Friday 30 December 2011

Review: Ike Moriz - Play Me

Ike Moriz - Play Me (Mosquito Records London)
Recorded in London in April 2005, Ike Moriz’ second album release on his own Mosquito Records London imprint continued the work he’d done on “Mirrors and Shade”. Though many of his recent recordings have found Moriz immersed in the songs and easy style of the 1950s and ‘60s, his early recordings were very much rooted in the English alternative pop style, pioneered by David Bowie, and enthusiastically sustained by later groups like Suede. As with all Moriz’ releases from this period, the songs were written and produced by the artist.

He’s a skilled pop songwriter, and has indicated in subsequent interviews that because of the rise in popularity of the download, his approach to writing albums was to treat every track as a standalone single. It’s a system that obviously works, as the listener is enveloped in a collection of infectious melodies, sing-a-long choruses and enough hooks to fill a fisherman’s tackle box. It’s no surprise that radio picked up on these songs and they were much played throughout Europe and Moriz’ South African homeland. Some six years after their original release, they retain much of their freshness. Many fans of grown-up pop will find a great deal to enjoy, whether it’s the all-out sunshine buzz of the title track or the wistful lament of “The Sad Songs”.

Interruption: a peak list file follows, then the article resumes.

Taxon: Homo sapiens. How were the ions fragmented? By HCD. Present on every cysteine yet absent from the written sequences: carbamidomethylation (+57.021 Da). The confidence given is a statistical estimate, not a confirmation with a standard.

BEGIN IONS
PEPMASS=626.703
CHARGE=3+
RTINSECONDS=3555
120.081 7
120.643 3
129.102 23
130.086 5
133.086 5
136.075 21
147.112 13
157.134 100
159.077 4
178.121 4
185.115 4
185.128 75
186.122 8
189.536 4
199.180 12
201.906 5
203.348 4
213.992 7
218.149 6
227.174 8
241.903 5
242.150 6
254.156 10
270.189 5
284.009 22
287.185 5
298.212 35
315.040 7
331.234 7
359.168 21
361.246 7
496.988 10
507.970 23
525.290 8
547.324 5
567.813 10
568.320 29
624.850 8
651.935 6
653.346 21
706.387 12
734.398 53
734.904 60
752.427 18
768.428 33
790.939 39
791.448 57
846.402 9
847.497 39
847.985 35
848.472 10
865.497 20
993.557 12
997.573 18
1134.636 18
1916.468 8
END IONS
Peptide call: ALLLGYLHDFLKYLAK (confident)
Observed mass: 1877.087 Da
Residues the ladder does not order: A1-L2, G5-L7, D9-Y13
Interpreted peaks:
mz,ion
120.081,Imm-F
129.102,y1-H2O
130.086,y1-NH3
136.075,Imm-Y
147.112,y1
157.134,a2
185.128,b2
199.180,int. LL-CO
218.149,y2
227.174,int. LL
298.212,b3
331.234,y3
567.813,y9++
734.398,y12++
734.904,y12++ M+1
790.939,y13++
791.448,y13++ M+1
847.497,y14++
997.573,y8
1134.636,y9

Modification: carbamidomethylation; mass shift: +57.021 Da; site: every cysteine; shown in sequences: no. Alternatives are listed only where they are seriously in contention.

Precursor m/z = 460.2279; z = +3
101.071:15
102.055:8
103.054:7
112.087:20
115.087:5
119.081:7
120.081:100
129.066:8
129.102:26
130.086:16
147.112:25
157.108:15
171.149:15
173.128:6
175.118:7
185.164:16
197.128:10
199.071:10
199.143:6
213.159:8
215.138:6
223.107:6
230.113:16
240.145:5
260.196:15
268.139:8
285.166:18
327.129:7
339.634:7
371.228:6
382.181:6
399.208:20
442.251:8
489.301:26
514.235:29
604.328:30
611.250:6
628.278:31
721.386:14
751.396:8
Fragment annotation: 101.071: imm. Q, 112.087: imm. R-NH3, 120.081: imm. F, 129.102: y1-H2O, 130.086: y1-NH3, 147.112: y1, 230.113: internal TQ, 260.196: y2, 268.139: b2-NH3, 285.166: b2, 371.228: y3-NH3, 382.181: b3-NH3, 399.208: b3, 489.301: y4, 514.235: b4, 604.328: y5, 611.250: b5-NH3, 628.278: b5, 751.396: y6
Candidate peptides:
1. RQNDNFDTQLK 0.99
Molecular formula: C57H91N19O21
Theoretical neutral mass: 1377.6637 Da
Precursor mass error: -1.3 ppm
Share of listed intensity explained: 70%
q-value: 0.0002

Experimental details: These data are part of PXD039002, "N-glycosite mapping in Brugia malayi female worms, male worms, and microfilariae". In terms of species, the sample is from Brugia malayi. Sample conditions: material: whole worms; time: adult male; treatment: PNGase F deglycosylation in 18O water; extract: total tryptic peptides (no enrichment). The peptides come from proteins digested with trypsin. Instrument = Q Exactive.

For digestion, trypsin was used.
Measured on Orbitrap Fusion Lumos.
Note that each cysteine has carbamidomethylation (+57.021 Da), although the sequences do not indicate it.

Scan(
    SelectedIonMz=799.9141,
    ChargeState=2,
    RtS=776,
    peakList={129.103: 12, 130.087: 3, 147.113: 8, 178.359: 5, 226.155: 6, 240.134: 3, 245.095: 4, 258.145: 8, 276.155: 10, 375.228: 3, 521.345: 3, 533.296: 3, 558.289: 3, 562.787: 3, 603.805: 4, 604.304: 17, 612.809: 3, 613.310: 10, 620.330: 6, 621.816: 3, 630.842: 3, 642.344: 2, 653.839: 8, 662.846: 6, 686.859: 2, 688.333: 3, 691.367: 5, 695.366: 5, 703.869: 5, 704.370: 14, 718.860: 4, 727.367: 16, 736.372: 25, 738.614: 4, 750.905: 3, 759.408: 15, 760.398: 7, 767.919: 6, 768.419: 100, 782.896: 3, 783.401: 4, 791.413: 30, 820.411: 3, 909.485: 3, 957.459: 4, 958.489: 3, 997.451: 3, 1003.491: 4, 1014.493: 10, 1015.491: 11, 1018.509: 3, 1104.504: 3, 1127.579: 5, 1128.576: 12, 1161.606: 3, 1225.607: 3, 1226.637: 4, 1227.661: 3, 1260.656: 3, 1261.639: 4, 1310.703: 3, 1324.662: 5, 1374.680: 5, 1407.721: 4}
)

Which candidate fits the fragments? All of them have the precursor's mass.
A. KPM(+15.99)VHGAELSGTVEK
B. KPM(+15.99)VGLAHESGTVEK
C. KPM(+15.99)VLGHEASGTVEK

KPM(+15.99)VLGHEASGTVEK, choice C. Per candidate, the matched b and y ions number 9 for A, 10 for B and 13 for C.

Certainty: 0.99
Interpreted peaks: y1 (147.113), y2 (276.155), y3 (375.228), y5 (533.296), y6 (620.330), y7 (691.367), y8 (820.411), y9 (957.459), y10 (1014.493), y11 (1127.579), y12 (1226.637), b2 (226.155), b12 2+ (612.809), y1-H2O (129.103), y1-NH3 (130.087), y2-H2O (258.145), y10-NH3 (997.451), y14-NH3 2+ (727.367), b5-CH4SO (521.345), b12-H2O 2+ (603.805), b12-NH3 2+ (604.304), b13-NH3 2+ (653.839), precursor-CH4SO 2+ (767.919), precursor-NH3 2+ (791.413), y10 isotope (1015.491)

Rob F.

Ike Moriz: Play Me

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